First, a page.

A teacher wrote and expressed fear that with Story Listening we might go from too much transparency (TPRS) to confusing the kids (SL).
My position is that any confusion that the kids might experience in a Story Listening classroom would be a result not of methodology but of lack of individual eye contact in a classroom setting amidst good will and humor where, in an ideal world, the child doesn’t have to “perform” or “suggest cute answers” or be “graded”, but rather can be given the dignity of just listening, free from judgement, just enjoying.
Small children listening to bed time stories experience no feeling of being judged by a loving parent sitting with them as they journey into sleep. It is the opposite. They only feel loved in those precious moments. All they have to do is listen. And, remarkably, they acquire the language. Without being judged.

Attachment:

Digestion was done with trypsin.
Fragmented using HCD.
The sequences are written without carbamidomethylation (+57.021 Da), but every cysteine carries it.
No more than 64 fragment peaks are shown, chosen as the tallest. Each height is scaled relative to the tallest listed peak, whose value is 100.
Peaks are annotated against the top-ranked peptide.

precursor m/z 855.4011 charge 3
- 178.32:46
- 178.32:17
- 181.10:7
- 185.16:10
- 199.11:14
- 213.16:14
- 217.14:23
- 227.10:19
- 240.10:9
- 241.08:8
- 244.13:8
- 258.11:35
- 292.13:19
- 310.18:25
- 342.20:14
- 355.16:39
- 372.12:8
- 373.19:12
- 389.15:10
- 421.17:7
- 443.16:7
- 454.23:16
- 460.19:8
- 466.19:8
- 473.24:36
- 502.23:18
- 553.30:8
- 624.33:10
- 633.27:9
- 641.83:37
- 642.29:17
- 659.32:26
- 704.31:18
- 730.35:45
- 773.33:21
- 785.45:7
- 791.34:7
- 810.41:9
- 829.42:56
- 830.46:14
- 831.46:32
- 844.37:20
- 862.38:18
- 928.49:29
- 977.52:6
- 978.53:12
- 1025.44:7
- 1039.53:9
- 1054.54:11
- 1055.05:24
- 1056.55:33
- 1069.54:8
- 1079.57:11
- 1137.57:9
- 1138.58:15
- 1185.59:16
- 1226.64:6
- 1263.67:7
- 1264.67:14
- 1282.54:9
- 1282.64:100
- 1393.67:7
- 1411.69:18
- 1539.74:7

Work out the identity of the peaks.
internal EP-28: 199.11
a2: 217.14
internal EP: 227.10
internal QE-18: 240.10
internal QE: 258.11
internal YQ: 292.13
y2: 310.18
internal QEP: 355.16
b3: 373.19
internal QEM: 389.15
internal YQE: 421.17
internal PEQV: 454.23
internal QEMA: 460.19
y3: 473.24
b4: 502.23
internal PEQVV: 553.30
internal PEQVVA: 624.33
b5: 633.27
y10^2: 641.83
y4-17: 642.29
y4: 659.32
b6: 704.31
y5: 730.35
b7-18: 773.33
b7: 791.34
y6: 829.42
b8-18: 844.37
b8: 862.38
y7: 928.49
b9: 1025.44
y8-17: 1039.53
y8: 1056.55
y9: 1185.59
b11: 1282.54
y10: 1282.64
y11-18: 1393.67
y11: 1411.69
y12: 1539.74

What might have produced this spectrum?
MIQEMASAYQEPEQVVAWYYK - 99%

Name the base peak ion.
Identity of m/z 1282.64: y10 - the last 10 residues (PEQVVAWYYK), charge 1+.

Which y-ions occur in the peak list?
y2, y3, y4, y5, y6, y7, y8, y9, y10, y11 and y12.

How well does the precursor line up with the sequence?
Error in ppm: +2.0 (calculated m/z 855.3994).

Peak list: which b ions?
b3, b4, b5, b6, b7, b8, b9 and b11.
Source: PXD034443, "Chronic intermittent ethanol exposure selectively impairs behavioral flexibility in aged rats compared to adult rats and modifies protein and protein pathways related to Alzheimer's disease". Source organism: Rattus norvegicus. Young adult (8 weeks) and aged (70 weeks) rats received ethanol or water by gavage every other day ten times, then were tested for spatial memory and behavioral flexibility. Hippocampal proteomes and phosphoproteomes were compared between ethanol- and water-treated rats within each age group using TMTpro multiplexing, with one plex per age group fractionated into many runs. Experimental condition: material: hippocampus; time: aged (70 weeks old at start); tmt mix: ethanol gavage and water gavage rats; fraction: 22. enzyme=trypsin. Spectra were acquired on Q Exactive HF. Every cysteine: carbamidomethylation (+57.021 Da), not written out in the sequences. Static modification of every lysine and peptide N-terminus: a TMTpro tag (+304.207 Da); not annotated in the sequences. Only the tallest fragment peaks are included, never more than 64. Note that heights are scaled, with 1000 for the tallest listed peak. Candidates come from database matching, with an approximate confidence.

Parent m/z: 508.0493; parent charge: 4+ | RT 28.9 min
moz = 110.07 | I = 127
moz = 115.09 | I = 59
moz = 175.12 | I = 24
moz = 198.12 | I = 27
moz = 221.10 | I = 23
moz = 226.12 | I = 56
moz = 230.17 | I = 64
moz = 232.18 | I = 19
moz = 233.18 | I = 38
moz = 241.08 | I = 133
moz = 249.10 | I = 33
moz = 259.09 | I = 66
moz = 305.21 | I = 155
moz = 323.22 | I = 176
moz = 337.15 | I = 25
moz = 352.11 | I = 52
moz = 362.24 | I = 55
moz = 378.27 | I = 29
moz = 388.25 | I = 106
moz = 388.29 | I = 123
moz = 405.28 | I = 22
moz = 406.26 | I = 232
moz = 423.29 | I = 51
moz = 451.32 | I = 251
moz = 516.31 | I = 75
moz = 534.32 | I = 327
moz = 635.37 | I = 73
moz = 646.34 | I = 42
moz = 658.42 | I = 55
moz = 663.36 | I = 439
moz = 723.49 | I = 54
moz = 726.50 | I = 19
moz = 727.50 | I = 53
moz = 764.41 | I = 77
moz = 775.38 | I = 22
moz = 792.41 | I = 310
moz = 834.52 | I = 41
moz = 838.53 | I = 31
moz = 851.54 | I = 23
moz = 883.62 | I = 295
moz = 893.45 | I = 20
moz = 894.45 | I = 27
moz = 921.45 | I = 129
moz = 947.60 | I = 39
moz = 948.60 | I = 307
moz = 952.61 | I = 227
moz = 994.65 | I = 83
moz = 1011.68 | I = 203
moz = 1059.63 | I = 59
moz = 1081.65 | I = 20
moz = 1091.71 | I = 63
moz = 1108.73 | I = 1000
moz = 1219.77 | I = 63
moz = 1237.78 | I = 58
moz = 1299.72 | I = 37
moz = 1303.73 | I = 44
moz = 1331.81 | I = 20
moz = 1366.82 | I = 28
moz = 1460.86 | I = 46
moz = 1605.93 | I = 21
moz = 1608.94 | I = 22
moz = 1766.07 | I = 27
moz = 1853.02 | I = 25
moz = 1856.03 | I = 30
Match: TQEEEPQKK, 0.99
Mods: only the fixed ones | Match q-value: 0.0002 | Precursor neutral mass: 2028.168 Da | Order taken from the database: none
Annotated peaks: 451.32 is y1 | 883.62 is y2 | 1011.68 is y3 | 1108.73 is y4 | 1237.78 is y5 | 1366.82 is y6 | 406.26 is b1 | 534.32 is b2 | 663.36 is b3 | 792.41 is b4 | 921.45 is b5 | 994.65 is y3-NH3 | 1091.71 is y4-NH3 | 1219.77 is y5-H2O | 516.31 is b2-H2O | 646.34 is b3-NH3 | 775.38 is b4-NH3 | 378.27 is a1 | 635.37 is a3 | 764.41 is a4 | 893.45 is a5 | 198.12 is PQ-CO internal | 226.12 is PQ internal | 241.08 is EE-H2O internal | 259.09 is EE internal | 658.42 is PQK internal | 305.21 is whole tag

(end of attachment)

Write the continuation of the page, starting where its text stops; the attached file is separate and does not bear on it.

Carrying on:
When, like loving parents, we teach to the eyes in the proper way, while bestowing upon our students the freedom to only listen, we bestow upon them dignity. They experience no fear of being judged about how they are listening to the story and we will then never get into points of confusion with our students.
The closest we ever got to our students enjoying the freedom to listen was Kindergarten Day but then alignment with a curriculum took over and TPRS became too hard and we forgot Kindergarten Day, dismissing it as a frill when it should have been one of the focal points of our instruction.
In freedom to listen love can become a factor in the instruction.
There is no right way to do SL. In the bedtime story analogy, our students in our classrooms benefit from our illustrations. All moms are different, because they tell their kids bedtime stories with different qualities of voice and emotion each night, but they still love their kids.
So I am saying that if we embrace Story Listening, we embrace a fine vehicle for love to enter into our instruction. Educators are now finding out that in a loving, non-judgmental classroom, students thrive. They don’t have to understand every word. That’s not how language acquisition works.